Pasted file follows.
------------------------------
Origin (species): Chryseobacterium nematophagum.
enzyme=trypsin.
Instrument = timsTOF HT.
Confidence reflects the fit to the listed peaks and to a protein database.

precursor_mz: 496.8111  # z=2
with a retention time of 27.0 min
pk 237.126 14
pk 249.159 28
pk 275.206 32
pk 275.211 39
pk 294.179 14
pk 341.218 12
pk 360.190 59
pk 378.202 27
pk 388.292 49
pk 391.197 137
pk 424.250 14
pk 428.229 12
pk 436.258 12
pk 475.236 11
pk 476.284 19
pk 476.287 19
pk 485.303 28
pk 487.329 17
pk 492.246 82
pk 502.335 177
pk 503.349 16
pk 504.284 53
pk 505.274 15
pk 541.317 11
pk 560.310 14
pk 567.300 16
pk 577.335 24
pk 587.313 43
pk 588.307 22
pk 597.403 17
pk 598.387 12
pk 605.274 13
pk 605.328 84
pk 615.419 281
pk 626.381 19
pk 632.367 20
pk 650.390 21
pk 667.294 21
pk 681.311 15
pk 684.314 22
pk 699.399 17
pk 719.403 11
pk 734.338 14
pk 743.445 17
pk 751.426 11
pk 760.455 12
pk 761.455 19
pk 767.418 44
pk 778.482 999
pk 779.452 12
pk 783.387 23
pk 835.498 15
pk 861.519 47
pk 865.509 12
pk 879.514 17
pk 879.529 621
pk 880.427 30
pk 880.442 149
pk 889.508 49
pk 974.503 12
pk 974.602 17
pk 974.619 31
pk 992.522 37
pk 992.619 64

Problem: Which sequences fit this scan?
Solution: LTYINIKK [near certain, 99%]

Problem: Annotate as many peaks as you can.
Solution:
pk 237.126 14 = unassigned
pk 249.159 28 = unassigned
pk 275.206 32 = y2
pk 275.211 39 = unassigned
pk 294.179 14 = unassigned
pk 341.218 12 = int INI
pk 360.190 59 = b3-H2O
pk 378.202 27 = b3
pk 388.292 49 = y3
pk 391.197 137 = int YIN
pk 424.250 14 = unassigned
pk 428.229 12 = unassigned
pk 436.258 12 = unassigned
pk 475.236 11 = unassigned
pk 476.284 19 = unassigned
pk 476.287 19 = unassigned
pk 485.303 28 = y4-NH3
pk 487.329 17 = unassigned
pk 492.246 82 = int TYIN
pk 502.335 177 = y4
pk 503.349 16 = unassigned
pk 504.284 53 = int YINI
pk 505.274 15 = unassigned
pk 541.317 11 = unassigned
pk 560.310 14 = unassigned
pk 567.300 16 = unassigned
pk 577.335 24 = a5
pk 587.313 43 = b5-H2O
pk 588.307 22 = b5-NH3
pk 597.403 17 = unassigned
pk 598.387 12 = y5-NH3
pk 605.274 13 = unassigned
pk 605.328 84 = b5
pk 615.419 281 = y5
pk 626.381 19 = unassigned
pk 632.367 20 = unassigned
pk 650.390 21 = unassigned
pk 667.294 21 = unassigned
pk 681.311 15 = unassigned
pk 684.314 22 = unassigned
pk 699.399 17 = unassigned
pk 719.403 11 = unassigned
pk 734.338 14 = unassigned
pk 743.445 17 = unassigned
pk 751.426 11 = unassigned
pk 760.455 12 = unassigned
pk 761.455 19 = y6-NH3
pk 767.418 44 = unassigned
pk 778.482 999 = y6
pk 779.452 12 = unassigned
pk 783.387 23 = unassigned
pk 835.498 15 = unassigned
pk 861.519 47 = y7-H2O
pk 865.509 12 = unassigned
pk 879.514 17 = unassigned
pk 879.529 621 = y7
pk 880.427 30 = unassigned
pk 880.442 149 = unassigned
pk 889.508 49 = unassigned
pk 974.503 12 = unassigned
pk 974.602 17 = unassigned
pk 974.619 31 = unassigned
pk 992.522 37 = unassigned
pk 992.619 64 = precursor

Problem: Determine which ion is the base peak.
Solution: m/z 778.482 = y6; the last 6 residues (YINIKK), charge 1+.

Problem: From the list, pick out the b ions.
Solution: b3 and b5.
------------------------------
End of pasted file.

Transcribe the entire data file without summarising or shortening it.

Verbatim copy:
Origin (species): Chryseobacterium nematophagum.
enzyme=trypsin.
Instrument = timsTOF HT.
Confidence reflects the fit to the listed peaks and to a protein database.

precursor_mz: 496.8111  # z=2
with a retention time of 27.0 min
pk 237.126 14
pk 249.159 28
pk 275.206 32
pk 275.211 39
pk 294.179 14
pk 341.218 12
pk 360.190 59
pk 378.202 27
pk 388.292 49
pk 391.197 137
pk 424.250 14
pk 428.229 12
pk 436.258 12
pk 475.236 11
pk 476.284 19
pk 476.287 19
pk 485.303 28
pk 487.329 17
pk 492.246 82
pk 502.335 177
pk 503.349 16
pk 504.284 53
pk 505.274 15
pk 541.317 11
pk 560.310 14
pk 567.300 16
pk 577.335 24
pk 587.313 43
pk 588.307 22
pk 597.403 17
pk 598.387 12
pk 605.274 13
pk 605.328 84
pk 615.419 281
pk 626.381 19
pk 632.367 20
pk 650.390 21
pk 667.294 21
pk 681.311 15
pk 684.314 22
pk 699.399 17
pk 719.403 11
pk 734.338 14
pk 743.445 17
pk 751.426 11
pk 760.455 12
pk 761.455 19
pk 767.418 44
pk 778.482 999
pk 779.452 12
pk 783.387 23
pk 835.498 15
pk 861.519 47
pk 865.509 12
pk 879.514 17
pk 879.529 621
pk 880.427 30
pk 880.442 149
pk 889.508 49
pk 974.503 12
pk 974.602 17
pk 974.619 31
pk 992.522 37
pk 992.619 64

Problem: Which sequences fit this scan?
Solution: LTYINIKK [near certain, 99%]

Problem: Annotate as many peaks as you can.
Solution:
pk 237.126 14 = unassigned
pk 249.159 28 = unassigned
pk 275.206 32 = y2
pk 275.211 39 = unassigned
pk 294.179 14 = unassigned
pk 341.218 12 = int INI
pk 360.190 59 = b3-H2O
pk 378.202 27 = b3
pk 388.292 49 = y3
pk 391.197 137 = int YIN
pk 424.250 14 = unassigned
pk 428.229 12 = unassigned
pk 436.258 12 = unassigned
pk 475.236 11 = unassigned
pk 476.284 19 = unassigned
pk 476.287 19 = unassigned
pk 485.303 28 = y4-NH3
pk 487.329 17 = unassigned
pk 492.246 82 = int TYIN
pk 502.335 177 = y4
pk 503.349 16 = unassigned
pk 504.284 53 = int YINI
pk 505.274 15 = unassigned
pk 541.317 11 = unassigned
pk 560.310 14 = unassigned
pk 567.300 16 = unassigned
pk 577.335 24 = a5
pk 587.313 43 = b5-H2O
pk 588.307 22 = b5-NH3
pk 597.403 17 = unassigned
pk 598.387 12 = y5-NH3
pk 605.274 13 = unassigned
pk 605.328 84 = b5
pk 615.419 281 = y5
pk 626.381 19 = unassigned
pk 632.367 20 = unassigned
pk 650.390 21 = unassigned
pk 667.294 21 = unassigned
pk 681.311 15 = unassigned
pk 684.314 22 = unassigned
pk 699.399 17 = unassigned
pk 719.403 11 = unassigned
pk 734.338 14 = unassigned
pk 743.445 17 = unassigned
pk 751.426 11 = unassigned
pk 760.455 12 = unassigned
pk 761.455 19 = y6-NH3
pk 767.418 44 = unassigned
pk 778.482 999 = y6
pk 779.452 12 = unassigned
pk 783.387 23 = unassigned
pk 835.498 15 = unassigned
pk 861.519 47 = y7-H2O
pk 865.509 12 = unassigned
pk 879.514 17 = unassigned
pk 879.529 621 = y7
pk 880.427 30 = unassigned
pk 880.442 149 = unassigned
pk 889.508 49 = unassigned
pk 974.503 12 = unassigned
pk 974.602 17 = unassigned
pk 974.619 31 = unassigned
pk 992.522 37 = unassigned
pk 992.619 64 = precursor

Problem: Determine which ion is the base peak.
Solution: m/z 778.482 = y6; the last 6 residues (YINIKK), charge 1+.

Problem: From the list, pick out the b ions.
Solution: b3 and b5.